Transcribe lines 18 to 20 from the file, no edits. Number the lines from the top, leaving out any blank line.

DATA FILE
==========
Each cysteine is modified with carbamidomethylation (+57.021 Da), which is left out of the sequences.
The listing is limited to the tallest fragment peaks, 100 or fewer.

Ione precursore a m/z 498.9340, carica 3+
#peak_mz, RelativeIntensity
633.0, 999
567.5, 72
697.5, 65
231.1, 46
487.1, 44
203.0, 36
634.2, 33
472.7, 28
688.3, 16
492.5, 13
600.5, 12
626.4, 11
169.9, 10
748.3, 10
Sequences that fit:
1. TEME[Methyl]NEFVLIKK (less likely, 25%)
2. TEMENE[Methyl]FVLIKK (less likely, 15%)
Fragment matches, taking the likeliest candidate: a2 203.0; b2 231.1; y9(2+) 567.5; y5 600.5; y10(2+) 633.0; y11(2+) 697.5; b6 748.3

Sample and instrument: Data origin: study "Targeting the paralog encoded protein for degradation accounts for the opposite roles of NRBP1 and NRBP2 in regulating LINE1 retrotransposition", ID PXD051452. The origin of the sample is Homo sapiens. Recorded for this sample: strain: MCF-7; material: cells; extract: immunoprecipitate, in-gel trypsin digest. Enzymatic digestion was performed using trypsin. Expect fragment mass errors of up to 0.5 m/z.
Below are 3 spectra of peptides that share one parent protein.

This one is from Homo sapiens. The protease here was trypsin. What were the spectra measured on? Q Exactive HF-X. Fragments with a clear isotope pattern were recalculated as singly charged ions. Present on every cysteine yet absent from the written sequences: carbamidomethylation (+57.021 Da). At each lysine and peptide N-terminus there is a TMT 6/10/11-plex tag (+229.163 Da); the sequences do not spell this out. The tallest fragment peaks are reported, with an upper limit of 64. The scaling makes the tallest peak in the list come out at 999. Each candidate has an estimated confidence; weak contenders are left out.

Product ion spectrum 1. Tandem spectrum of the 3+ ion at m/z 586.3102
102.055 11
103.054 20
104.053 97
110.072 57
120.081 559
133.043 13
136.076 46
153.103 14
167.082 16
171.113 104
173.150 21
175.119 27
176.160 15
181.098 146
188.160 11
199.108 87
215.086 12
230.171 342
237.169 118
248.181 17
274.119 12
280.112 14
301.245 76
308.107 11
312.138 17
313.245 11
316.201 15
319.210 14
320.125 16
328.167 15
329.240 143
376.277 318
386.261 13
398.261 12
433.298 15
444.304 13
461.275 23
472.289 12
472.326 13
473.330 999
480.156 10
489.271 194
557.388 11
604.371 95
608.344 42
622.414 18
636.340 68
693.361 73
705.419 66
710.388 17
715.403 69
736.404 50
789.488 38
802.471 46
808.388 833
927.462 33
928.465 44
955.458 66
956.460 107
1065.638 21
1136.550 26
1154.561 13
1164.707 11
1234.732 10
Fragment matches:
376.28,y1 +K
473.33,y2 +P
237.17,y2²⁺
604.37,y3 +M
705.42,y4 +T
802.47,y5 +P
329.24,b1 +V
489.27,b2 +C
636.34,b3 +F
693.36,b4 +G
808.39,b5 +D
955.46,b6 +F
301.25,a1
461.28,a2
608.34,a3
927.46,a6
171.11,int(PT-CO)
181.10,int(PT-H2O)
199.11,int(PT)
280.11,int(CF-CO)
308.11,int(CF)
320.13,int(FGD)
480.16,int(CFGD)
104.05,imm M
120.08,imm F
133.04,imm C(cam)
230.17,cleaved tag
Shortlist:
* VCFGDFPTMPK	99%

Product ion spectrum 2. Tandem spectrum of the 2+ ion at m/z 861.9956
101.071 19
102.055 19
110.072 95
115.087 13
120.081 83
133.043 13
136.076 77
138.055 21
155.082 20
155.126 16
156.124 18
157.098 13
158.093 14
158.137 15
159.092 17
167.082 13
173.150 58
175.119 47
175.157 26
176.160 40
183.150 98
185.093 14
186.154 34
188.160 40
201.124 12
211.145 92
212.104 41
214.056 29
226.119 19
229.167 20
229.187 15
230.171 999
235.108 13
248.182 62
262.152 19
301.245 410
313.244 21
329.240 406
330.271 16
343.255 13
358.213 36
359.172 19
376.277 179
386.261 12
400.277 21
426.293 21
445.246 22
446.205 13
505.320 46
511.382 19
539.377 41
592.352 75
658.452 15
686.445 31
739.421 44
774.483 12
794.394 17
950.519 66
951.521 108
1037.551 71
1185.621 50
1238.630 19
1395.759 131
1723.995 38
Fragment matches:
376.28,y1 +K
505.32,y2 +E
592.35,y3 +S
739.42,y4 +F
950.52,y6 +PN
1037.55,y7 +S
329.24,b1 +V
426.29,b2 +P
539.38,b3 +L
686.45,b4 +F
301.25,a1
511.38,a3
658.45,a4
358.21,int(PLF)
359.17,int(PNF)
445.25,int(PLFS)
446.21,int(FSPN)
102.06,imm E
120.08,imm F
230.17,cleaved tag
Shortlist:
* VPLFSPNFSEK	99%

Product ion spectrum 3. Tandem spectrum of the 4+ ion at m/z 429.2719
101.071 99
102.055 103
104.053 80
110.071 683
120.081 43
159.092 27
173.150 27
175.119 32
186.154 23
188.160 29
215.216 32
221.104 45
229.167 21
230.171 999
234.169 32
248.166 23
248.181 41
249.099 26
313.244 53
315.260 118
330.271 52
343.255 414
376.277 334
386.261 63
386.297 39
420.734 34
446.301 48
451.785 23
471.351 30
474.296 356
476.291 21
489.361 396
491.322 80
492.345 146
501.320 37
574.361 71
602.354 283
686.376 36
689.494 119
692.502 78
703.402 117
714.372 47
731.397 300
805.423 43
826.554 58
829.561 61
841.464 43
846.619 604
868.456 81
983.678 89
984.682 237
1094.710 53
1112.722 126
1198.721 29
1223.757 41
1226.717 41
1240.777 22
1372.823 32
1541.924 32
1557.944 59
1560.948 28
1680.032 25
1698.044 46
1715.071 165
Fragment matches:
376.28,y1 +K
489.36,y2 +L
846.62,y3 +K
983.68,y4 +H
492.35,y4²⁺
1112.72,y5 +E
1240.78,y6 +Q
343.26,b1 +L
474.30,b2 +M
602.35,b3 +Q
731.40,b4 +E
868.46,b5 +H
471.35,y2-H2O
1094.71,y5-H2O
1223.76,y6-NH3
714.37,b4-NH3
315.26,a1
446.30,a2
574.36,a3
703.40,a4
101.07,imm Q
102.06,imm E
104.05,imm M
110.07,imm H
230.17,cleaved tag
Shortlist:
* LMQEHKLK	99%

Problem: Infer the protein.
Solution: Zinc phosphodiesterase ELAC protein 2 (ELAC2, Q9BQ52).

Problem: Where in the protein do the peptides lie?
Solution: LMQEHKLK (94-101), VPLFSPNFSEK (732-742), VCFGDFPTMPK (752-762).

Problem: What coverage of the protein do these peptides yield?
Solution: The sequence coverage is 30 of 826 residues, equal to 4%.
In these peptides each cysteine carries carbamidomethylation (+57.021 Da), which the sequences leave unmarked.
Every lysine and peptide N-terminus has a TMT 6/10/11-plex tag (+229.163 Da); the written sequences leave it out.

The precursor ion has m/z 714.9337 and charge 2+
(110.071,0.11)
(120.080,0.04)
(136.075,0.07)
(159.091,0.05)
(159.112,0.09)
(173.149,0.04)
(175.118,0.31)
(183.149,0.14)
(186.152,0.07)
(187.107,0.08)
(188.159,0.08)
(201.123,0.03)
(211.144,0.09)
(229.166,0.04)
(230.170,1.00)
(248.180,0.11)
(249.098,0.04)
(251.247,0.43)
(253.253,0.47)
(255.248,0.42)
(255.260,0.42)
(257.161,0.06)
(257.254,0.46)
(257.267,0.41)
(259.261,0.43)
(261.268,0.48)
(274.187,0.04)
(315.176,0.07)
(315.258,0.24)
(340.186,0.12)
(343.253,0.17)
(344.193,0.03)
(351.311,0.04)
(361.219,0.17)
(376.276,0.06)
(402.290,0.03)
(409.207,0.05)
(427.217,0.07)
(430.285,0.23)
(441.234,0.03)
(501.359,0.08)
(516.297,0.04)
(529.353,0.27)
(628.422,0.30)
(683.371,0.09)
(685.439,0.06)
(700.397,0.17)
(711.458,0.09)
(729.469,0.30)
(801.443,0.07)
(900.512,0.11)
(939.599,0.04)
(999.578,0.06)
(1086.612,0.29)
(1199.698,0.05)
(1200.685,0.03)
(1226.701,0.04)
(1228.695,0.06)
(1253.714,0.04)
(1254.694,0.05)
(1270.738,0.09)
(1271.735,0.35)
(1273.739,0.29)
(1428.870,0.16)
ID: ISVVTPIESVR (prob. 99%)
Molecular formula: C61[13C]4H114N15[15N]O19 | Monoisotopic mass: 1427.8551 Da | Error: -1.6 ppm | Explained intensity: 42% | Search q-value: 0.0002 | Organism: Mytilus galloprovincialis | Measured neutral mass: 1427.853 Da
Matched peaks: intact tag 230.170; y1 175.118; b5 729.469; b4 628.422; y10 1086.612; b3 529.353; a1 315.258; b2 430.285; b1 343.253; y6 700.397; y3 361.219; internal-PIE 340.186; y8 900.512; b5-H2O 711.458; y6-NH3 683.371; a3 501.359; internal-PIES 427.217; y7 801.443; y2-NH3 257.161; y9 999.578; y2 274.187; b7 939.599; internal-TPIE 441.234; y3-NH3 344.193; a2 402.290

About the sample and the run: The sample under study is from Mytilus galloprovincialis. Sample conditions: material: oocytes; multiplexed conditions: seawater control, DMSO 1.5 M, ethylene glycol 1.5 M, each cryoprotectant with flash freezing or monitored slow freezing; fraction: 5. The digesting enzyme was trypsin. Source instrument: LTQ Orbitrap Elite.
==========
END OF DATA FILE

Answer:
748.3, 10
Sequences that fit:
1. TEME[Methyl]NEFVLIKK (less likely, 25%)